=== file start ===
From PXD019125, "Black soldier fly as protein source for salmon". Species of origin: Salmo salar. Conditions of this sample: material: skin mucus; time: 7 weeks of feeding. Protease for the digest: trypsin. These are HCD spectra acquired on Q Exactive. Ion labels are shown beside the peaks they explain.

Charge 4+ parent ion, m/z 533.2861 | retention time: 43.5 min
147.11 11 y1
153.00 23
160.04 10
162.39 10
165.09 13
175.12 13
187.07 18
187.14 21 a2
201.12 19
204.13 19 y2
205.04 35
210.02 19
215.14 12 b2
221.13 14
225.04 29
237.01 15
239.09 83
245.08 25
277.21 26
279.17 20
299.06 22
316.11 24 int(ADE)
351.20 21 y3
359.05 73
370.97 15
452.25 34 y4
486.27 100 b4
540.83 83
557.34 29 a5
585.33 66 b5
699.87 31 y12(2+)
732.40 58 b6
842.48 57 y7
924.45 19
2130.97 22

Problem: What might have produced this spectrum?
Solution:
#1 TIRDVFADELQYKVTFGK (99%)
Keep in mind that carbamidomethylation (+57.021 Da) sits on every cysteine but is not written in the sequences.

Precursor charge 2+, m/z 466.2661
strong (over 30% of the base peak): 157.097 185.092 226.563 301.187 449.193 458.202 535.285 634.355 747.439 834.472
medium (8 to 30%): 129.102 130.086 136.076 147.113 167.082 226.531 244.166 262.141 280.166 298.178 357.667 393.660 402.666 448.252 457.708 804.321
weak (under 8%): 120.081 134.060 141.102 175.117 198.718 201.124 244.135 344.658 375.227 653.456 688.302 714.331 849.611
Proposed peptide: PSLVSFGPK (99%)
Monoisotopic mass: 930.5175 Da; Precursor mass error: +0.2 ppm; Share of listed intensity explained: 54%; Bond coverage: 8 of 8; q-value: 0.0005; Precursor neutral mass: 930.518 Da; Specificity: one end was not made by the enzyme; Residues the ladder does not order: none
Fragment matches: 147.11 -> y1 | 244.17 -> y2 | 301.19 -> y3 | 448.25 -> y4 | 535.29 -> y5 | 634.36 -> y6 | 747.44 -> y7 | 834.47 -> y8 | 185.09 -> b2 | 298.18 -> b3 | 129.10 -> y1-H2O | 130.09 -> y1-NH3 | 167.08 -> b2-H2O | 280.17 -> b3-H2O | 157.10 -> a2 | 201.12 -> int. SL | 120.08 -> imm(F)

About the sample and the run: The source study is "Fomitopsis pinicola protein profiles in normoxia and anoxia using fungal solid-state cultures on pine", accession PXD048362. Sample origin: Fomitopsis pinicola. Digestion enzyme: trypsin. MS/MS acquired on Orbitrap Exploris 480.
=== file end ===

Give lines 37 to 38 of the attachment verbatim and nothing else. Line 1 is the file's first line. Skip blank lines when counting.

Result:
2130.97 22

Problem: What might have produced this spectrum?